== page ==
Leaders from the United States and China accused each other of a prolonged hacking spree, then agreed to limit cyberattacks, but cyber tensions between the two countries are ramping up again, according to exports and U.S. officials.

The Trump administration is accusing the Chinese government of masterminding a slew of state-sponsored cyberattacks against private sector and defense firms. American officials describe the hacks as an effort to gobble up sensitive defense information and valuable intellectual property.

“China’s strategy is the same: rob, replicate and replace,” John Demers, the U.S. Department of Justice’s assistant attorney general, told lawmakers Dec. 12. “Rob the American company of its intellectual property, replicate the technology, and replace the American company in the Chinese market and, one day, the global market.”

Those tensions could expand as the White House is planning another round of indictments on Chinese hackers, according to reports in the Wall Street Journal and the New York Times. The feud follows a recently surfaced hack on the hotel chain Marriott, which was allegedly carried out by Chinese intelligence officials. The campaign apparently began in 2014 and has affected some 500 million people.

Former U.S. intelligence and national security officials have highlighted that year — 2014 — as an inflection point for American and Chinese cyber relations.

The Chinese embassy in Washington, D.C., did not respond to a request for comment.

Two former intelligence officials told Fifth Domain that the relationship in 2014 between the National Security Agency and China was at the lowest point they could remember. Almost all communications between the two countries and related to cyberspace came to a halt, the two officials said. Although the exact reasons behind the tense relationship is unclear — the officials declined to provide more information because the details are classified, and the NSA declined to comment — a number of events around that time point to a strained relationship.

In 2013, the Virginia-based cybersecurity firm Mandiant exposed China’s cyber espionage units. A third former U.S. intelligence official, who was not specifically aware of the feud, said the Mandiant report angered the Chinese government. They added that officials from Beijing inaccurately believed Mandiant was collaborating with American intelligence figures.

But other events from 2014 may provide insight to the countries' cyber relationship today.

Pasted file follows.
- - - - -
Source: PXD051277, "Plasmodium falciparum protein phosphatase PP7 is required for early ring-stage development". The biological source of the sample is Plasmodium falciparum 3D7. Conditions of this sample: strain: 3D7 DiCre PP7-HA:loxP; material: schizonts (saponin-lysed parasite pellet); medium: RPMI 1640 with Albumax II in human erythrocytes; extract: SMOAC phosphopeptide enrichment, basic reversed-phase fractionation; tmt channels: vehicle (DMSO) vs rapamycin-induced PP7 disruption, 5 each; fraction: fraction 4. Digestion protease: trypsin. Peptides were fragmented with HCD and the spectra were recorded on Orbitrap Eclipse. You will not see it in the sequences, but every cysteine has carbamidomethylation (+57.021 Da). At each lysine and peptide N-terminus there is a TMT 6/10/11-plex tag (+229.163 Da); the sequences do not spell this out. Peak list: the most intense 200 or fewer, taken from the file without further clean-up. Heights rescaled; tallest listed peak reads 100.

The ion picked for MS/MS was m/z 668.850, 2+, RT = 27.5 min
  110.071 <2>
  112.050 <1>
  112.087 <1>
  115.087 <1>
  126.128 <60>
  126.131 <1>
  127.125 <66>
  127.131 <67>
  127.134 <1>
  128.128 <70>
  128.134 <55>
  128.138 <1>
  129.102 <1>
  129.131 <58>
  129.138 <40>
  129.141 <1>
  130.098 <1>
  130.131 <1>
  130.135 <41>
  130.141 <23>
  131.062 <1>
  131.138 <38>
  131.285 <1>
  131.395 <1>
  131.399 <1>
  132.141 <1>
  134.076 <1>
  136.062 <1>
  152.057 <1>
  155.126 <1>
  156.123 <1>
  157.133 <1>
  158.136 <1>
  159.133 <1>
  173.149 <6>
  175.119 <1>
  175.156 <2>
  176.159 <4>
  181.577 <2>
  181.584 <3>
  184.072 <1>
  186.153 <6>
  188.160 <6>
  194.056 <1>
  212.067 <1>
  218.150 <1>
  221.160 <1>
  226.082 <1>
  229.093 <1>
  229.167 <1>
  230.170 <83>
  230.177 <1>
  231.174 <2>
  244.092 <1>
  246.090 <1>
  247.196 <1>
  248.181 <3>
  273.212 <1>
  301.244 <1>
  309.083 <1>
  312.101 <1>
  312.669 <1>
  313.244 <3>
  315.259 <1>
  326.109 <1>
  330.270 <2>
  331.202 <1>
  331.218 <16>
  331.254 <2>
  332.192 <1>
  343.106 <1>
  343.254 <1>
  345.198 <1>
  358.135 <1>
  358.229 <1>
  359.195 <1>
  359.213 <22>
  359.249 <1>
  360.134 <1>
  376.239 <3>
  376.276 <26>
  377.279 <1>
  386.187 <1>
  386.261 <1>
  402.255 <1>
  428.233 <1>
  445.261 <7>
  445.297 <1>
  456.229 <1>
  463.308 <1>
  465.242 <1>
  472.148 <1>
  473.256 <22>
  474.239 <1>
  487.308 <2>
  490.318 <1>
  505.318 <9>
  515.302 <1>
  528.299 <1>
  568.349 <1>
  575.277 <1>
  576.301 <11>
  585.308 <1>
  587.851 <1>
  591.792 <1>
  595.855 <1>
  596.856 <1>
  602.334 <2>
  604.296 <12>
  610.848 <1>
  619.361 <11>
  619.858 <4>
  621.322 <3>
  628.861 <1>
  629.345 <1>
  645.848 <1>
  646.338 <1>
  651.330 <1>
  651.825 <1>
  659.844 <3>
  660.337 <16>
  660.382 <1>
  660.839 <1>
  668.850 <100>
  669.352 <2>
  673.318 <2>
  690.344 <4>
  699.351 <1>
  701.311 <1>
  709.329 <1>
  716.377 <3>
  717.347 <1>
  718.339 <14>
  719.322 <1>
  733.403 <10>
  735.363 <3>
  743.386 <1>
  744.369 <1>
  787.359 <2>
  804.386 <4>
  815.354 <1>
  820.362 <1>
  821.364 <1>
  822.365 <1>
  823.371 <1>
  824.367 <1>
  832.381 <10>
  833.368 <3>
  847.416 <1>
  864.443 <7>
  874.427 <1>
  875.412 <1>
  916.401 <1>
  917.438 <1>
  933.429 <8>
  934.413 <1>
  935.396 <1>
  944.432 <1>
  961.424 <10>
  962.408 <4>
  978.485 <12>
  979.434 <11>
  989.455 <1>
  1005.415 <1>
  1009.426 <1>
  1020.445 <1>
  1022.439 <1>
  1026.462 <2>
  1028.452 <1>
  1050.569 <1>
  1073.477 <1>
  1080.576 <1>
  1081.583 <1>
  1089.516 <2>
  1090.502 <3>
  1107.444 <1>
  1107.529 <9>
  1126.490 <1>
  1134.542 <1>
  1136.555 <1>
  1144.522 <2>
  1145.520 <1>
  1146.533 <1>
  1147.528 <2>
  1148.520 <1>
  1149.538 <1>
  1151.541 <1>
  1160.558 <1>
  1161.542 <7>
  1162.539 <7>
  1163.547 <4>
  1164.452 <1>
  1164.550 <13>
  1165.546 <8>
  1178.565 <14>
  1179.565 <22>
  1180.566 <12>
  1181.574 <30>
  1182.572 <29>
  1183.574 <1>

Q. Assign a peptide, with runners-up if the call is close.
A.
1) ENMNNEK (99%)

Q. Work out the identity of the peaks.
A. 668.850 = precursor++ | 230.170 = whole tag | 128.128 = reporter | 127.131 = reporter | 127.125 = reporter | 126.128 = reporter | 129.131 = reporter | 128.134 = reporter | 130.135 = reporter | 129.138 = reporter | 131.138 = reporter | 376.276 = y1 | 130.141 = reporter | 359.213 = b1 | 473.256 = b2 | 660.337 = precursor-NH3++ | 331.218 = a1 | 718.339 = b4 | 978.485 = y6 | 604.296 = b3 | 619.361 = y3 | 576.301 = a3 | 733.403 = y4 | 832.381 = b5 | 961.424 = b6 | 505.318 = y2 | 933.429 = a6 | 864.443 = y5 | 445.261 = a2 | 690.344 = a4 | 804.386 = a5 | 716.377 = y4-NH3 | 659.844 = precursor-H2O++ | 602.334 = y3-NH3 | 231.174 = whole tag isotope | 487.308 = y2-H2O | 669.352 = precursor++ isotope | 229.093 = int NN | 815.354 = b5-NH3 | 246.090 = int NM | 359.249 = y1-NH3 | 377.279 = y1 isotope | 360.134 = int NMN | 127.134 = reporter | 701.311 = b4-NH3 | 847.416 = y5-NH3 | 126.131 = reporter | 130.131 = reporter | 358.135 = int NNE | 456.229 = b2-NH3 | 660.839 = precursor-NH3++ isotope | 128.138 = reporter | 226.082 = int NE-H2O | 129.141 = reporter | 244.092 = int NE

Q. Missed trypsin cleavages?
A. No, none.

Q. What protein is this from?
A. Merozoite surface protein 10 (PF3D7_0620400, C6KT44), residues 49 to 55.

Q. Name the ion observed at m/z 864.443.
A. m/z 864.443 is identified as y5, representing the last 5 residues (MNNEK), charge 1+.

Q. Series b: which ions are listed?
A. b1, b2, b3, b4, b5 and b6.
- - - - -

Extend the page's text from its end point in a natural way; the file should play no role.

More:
In 2014, the Chinese government allegedly hacked into the health provider Anthem. In 2014, the Obama administration ramped up actions to indict Chinese government officials in a hacking spree. In 2014, Chinese officials allegedly hacked Marriott. And in 2015 it was announced the Chinese government allegedly hacked into the Office of Personnel Management and stole sensitive information of some 22 million people.

This accumulation of hacks led to an agreement between former President Barack Obama and Chinese leader Xi Jinping to stop cyberattacks to steal trade secrets.

Experts debate the effectiveness of that agreement.

In November, Rob Joyce, a senior adviser to the NSA, said the agreement was no longer working.

“It’s clear that they are well beyond the bounds today of the agreement that was forged between our two countries,” Joyce said during the Aspen Cybersecurity Summit. “We have certainly seen their behavior erode over the past year and we are very concerned.”’

But cyber experts disagree with the assessment that the Obama-Xi agreement was effective in the first place.

It was naive to think the agreement would work without any accompanying efforts to deter Chinese hackers, said Israel Barak, the chief information security officer at cybersecurity and threat intelligence company Cybereason. Instead, Barak told Fifth Domian his firm has seen no noticeable shift in Chinese hacking patterns, who continue to target defense firms, industrial businesses and financial institutions.

“If the Chinese are behind the Marriott hack, it has no real impact on assessments of whether they broke the Obama-Xi 2015 agreement since it happened in 2014,” said Neil Jenkins, a former Department of Homeland Security official and chief analytic officer at the Cyber Threat Alliance, a cybersecurity threat-sharing organization. “This may have been activity related to their broad pursuit of gaining information on American people, linked to their activity in OPM and the health care industry. But it doesn’t seem to have been related to intellectual property theft.”

The relationship with China has frustrated lawmakers.

On Dec. 14, U.S. Sen. Mark Warner, D-Va., said that the United States has not digitally deterred China and other countries.

“It has been open season from our near-peer adversaries in terms of Russia and China attacking us because they know we do not want to go into cyber escalation,” Warner said during an event at the Atlantic Council, a Washington, D.C., think tank.

Mike Rogers, the former head of the NSA and U.S. Cyber Command, agreed with the sentiment during the event.

“Many of the nation-states across the world have come to the conclusion that the way to gain advantage against the Untied States is to not trip the thresholds that generate an armed response, but rather engage in behaviors that don’t trip a U.S. policy response that still enable you to gain a competitive advantage.”

Justin Lynch is the Associate Editor at Fifth Domain. He has written for the New Yorker, the Associated Press, Foreign Policy, the Atlantic, and others. Follow him on Twitter @just1nlynch.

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